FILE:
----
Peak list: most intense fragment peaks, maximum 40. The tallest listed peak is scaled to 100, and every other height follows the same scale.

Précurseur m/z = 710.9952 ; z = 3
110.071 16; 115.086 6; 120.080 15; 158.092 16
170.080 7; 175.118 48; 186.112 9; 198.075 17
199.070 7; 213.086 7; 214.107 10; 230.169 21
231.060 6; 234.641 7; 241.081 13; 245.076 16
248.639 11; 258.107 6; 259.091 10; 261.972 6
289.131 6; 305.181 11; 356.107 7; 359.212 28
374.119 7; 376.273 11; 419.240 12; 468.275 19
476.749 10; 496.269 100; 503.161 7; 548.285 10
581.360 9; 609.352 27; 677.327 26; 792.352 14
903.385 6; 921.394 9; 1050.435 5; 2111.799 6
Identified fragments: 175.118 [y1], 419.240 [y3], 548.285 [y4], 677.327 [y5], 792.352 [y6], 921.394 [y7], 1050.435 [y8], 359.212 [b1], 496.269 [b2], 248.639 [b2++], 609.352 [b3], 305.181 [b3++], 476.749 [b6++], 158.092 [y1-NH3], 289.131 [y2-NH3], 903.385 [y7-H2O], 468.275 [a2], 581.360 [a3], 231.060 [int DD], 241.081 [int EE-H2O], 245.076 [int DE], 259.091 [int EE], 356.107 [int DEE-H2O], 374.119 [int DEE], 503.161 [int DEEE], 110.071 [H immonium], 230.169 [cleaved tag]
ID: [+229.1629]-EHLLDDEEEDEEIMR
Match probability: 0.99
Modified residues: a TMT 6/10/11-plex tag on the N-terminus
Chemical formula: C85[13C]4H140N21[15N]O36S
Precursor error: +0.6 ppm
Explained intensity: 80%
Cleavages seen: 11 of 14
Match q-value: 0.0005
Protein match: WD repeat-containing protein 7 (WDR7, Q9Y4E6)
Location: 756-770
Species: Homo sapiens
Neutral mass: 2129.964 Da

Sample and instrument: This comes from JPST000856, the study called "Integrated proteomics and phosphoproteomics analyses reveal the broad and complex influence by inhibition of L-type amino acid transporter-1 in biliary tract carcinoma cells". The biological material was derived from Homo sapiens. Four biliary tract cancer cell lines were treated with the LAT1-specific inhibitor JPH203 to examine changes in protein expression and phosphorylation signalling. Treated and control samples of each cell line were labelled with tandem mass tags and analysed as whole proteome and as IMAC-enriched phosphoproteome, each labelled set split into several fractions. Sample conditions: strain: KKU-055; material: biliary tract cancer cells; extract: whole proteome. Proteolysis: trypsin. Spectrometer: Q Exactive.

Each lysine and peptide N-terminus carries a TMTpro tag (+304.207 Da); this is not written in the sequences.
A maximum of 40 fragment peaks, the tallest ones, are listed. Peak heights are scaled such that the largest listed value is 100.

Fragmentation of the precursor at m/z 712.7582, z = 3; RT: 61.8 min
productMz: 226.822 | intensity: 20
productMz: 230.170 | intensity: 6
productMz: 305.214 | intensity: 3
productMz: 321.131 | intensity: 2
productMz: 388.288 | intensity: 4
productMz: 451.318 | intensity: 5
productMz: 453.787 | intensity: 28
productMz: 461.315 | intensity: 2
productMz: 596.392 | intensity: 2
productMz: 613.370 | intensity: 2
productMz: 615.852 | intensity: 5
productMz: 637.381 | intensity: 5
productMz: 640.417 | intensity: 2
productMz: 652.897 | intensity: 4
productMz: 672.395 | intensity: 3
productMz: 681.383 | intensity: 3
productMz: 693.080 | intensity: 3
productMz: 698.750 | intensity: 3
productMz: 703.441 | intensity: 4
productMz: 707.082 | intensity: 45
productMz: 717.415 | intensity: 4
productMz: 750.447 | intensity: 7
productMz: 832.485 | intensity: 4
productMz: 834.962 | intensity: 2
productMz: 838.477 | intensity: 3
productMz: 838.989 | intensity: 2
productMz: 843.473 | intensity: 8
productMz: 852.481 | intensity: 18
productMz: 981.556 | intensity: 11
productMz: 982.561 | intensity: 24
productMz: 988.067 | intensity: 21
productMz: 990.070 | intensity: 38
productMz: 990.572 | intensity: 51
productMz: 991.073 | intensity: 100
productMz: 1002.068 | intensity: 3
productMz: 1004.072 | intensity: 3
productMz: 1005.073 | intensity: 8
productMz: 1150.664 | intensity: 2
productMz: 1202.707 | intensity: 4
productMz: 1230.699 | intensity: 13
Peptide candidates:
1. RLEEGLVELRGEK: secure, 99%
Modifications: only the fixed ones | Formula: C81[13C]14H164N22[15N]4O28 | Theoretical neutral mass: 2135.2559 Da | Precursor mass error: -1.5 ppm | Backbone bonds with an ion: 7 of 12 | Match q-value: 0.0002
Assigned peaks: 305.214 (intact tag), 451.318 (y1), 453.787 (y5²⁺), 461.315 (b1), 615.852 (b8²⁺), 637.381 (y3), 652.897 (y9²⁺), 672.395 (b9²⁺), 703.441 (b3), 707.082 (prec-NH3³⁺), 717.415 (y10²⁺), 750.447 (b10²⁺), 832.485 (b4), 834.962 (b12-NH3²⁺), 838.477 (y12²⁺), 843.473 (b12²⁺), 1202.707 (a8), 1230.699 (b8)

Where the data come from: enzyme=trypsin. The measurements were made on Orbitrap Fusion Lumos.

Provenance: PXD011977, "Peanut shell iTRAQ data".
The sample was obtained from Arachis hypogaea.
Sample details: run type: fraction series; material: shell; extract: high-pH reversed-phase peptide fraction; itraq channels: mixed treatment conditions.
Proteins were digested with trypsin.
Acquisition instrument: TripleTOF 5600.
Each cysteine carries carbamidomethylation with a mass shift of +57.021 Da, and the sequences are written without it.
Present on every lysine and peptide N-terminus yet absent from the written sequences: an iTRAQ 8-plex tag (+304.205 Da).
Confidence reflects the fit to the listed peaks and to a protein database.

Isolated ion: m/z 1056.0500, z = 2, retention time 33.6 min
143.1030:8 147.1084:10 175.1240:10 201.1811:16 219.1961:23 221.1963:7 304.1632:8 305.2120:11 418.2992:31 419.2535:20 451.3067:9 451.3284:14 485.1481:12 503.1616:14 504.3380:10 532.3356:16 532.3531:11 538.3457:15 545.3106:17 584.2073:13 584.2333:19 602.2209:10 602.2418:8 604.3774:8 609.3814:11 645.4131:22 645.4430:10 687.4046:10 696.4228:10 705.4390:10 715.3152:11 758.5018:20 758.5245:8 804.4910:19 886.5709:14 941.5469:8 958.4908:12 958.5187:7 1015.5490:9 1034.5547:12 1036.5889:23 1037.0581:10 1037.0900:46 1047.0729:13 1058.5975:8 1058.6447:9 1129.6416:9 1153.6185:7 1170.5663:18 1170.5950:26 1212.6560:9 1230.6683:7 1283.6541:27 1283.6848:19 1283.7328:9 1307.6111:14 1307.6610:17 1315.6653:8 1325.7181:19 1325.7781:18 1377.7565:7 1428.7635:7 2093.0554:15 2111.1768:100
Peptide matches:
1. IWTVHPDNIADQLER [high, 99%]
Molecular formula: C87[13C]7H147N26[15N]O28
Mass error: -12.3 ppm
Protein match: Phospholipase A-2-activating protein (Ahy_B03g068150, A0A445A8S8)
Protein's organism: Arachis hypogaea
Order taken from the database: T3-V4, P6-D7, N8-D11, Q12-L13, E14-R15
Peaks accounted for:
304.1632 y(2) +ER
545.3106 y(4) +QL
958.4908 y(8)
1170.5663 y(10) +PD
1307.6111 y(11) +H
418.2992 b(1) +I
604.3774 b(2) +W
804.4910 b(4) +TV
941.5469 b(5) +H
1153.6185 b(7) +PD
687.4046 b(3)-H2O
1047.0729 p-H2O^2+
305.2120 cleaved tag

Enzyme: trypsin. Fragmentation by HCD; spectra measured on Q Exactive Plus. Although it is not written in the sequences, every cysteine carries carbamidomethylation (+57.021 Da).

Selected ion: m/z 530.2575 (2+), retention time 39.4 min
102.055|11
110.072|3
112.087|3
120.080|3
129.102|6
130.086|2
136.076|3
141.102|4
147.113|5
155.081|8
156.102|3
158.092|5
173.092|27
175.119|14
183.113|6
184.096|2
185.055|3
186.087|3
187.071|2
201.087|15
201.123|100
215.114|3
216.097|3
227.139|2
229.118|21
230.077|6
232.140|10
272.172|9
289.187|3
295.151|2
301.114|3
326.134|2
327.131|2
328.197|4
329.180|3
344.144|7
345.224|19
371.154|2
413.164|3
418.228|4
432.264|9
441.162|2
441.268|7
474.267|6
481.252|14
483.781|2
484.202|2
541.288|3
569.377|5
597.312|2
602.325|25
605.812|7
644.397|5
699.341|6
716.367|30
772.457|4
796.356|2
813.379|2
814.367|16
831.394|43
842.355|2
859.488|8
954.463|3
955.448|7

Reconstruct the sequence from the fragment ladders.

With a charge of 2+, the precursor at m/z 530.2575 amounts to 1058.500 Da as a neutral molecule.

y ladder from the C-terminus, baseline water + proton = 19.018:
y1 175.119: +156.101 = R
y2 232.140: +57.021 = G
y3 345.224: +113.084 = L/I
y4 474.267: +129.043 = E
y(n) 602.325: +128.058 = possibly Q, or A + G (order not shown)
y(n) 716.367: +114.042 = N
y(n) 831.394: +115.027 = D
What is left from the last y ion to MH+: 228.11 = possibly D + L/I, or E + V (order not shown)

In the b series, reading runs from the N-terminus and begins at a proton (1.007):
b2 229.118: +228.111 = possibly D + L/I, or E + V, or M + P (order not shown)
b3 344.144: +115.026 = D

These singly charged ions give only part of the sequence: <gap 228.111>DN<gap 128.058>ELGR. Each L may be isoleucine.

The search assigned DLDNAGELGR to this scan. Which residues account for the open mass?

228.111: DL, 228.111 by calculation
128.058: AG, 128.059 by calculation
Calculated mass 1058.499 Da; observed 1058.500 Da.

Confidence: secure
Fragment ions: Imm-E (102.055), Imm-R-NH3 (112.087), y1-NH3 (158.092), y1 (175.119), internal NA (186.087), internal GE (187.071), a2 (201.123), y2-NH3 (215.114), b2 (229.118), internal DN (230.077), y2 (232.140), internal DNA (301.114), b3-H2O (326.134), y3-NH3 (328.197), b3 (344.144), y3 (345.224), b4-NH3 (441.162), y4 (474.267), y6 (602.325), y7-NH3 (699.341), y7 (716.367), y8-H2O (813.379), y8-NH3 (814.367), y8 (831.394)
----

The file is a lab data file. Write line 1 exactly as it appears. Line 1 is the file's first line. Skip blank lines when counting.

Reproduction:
Peak list: most intense fragment peaks, maximum 40. The tallest listed peak is scaled to 100, and every other height follows the same scale.